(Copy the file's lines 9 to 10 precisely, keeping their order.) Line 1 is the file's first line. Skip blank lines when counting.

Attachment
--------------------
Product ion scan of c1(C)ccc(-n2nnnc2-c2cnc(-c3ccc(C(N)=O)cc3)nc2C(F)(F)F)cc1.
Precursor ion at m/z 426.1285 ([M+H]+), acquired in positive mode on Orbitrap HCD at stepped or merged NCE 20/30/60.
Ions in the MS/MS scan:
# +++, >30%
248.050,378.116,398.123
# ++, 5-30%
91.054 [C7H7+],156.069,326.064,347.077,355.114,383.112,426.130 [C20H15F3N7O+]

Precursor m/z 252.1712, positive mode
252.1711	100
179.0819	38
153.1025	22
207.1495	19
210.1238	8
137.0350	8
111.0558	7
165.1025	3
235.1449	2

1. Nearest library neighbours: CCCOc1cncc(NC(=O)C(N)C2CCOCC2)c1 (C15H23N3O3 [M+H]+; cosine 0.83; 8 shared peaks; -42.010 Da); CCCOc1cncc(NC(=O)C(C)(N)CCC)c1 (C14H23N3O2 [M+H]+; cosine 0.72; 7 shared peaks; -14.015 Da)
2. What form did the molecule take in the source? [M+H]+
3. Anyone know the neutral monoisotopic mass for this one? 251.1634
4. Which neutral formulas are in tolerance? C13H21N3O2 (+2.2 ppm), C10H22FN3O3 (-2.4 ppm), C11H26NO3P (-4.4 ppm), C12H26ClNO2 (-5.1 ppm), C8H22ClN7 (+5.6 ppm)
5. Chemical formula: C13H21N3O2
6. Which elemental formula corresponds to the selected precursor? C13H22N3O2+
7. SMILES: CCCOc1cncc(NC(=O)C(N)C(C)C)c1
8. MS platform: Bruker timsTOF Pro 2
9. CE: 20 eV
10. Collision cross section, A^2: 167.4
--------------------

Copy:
252.1711	100
179.0819	38